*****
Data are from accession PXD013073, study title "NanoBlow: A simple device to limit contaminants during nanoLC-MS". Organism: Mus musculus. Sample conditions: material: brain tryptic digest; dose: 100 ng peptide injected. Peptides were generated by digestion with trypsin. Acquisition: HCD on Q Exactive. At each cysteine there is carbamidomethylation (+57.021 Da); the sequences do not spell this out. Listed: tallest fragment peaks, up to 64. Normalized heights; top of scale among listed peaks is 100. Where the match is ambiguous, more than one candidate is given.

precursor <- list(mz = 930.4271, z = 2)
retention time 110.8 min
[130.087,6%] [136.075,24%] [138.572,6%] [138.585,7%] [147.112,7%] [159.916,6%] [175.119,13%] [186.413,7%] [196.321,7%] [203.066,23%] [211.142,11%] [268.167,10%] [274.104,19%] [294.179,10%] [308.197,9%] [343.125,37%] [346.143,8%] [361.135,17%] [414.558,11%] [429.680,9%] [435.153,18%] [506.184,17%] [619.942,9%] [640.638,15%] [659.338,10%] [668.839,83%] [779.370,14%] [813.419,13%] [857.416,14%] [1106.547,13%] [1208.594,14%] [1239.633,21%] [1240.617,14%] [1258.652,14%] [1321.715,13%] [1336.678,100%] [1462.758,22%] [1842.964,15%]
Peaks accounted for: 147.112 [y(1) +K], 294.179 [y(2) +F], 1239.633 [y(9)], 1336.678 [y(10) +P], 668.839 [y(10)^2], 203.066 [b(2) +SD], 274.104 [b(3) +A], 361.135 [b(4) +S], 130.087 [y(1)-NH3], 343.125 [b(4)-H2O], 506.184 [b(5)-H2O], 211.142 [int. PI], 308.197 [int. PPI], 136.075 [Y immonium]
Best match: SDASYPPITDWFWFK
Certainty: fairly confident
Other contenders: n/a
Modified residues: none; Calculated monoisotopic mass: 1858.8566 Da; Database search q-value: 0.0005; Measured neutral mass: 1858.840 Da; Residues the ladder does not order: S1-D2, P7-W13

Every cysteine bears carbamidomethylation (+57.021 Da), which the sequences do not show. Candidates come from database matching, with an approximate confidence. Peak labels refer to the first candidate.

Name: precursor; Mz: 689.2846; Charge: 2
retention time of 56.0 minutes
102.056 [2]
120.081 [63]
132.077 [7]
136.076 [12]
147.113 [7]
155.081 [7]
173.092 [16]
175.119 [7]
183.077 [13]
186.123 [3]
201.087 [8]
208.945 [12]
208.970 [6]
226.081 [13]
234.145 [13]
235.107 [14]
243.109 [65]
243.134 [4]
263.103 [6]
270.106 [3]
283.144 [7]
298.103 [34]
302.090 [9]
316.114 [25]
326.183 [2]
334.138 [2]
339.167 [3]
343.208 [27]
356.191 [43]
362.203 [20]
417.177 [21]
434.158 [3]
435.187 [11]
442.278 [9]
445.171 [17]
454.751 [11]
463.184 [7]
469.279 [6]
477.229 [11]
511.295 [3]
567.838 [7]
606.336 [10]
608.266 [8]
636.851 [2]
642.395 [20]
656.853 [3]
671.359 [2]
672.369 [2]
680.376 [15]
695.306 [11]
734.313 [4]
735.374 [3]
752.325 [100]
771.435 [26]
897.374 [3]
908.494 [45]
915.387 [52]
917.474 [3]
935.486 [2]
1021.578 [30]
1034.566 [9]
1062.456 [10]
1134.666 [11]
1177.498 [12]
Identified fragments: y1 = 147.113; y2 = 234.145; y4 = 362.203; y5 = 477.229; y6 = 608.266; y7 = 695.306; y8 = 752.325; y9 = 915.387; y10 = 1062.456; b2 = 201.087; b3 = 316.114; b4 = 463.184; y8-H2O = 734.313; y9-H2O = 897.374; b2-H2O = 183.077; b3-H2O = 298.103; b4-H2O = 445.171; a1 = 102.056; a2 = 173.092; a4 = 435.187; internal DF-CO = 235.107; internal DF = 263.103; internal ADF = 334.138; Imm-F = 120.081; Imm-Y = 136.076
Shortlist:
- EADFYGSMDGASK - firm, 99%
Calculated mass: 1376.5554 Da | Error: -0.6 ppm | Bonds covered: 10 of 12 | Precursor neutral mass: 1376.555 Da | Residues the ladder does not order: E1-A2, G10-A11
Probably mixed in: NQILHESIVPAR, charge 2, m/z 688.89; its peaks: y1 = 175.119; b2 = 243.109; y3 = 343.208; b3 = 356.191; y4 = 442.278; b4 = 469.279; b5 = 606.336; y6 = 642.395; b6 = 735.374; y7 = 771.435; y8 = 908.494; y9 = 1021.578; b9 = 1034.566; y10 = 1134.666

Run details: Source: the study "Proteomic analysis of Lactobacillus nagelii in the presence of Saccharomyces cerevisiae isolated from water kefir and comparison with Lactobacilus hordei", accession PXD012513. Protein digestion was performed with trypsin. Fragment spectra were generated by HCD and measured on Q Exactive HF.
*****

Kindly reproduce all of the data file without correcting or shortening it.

Data are from accession PXD013073, study title "NanoBlow: A simple device to limit contaminants during nanoLC-MS". Organism: Mus musculus. Sample conditions: material: brain tryptic digest; dose: 100 ng peptide injected. Peptides were generated by digestion with trypsin. Acquisition: HCD on Q Exactive. At each cysteine there is carbamidomethylation (+57.021 Da); the sequences do not spell this out. Listed: tallest fragment peaks, up to 64. Normalized heights; top of scale among listed peaks is 100. Where the match is ambiguous, more than one candidate is given.

precursor <- list(mz = 930.4271, z = 2)
retention time 110.8 min
[130.087,6%] [136.075,24%] [138.572,6%] [138.585,7%] [147.112,7%] [159.916,6%] [175.119,13%] [186.413,7%] [196.321,7%] [203.066,23%] [211.142,11%] [268.167,10%] [274.104,19%] [294.179,10%] [308.197,9%] [343.125,37%] [346.143,8%] [361.135,17%] [414.558,11%] [429.680,9%] [435.153,18%] [506.184,17%] [619.942,9%] [640.638,15%] [659.338,10%] [668.839,83%] [779.370,14%] [813.419,13%] [857.416,14%] [1106.547,13%] [1208.594,14%] [1239.633,21%] [1240.617,14%] [1258.652,14%] [1321.715,13%] [1336.678,100%] [1462.758,22%] [1842.964,15%]
Peaks accounted for: 147.112 [y(1) +K], 294.179 [y(2) +F], 1239.633 [y(9)], 1336.678 [y(10) +P], 668.839 [y(10)^2], 203.066 [b(2) +SD], 274.104 [b(3) +A], 361.135 [b(4) +S], 130.087 [y(1)-NH3], 343.125 [b(4)-H2O], 506.184 [b(5)-H2O], 211.142 [int. PI], 308.197 [int. PPI], 136.075 [Y immonium]
Best match: SDASYPPITDWFWFK
Certainty: fairly confident
Other contenders: n/a
Modified residues: none; Calculated monoisotopic mass: 1858.8566 Da; Database search q-value: 0.0005; Measured neutral mass: 1858.840 Da; Residues the ladder does not order: S1-D2, P7-W13

Every cysteine bears carbamidomethylation (+57.021 Da), which the sequences do not show. Candidates come from database matching, with an approximate confidence. Peak labels refer to the first candidate.

Name: precursor; Mz: 689.2846; Charge: 2
retention time of 56.0 minutes
102.056 [2]
120.081 [63]
132.077 [7]
136.076 [12]
147.113 [7]
155.081 [7]
173.092 [16]
175.119 [7]
183.077 [13]
186.123 [3]
201.087 [8]
208.945 [12]
208.970 [6]
226.081 [13]
234.145 [13]
235.107 [14]
243.109 [65]
243.134 [4]
263.103 [6]
270.106 [3]
283.144 [7]
298.103 [34]
302.090 [9]
316.114 [25]
326.183 [2]
334.138 [2]
339.167 [3]
343.208 [27]
356.191 [43]
362.203 [20]
417.177 [21]
434.158 [3]
435.187 [11]
442.278 [9]
445.171 [17]
454.751 [11]
463.184 [7]
469.279 [6]
477.229 [11]
511.295 [3]
567.838 [7]
606.336 [10]
608.266 [8]
636.851 [2]
642.395 [20]
656.853 [3]
671.359 [2]
672.369 [2]
680.376 [15]
695.306 [11]
734.313 [4]
735.374 [3]
752.325 [100]
771.435 [26]
897.374 [3]
908.494 [45]
915.387 [52]
917.474 [3]
935.486 [2]
1021.578 [30]
1034.566 [9]
1062.456 [10]
1134.666 [11]
1177.498 [12]
Identified fragments: y1 = 147.113; y2 = 234.145; y4 = 362.203; y5 = 477.229; y6 = 608.266; y7 = 695.306; y8 = 752.325; y9 = 915.387; y10 = 1062.456; b2 = 201.087; b3 = 316.114; b4 = 463.184; y8-H2O = 734.313; y9-H2O = 897.374; b2-H2O = 183.077; b3-H2O = 298.103; b4-H2O = 445.171; a1 = 102.056; a2 = 173.092; a4 = 435.187; internal DF-CO = 235.107; internal DF = 263.103; internal ADF = 334.138; Imm-F = 120.081; Imm-Y = 136.076
Shortlist:
- EADFYGSMDGASK - firm, 99%
Calculated mass: 1376.5554 Da | Error: -0.6 ppm | Bonds covered: 10 of 12 | Precursor neutral mass: 1376.555 Da | Residues the ladder does not order: E1-A2, G10-A11
Probably mixed in: NQILHESIVPAR, charge 2, m/z 688.89; its peaks: y1 = 175.119; b2 = 243.109; y3 = 343.208; b3 = 356.191; y4 = 442.278; b4 = 469.279; b5 = 606.336; y6 = 642.395; b6 = 735.374; y7 = 771.435; y8 = 908.494; y9 = 1021.578; b9 = 1034.566; y10 = 1134.666

Run details: Source: the study "Proteomic analysis of Lactobacillus nagelii in the presence of Saccharomyces cerevisiae isolated from water kefir and comparison with Lactobacilus hordei", accession PXD012513. Protein digestion was performed with trypsin. Fragment spectra were generated by HCD and measured on Q Exactive HF.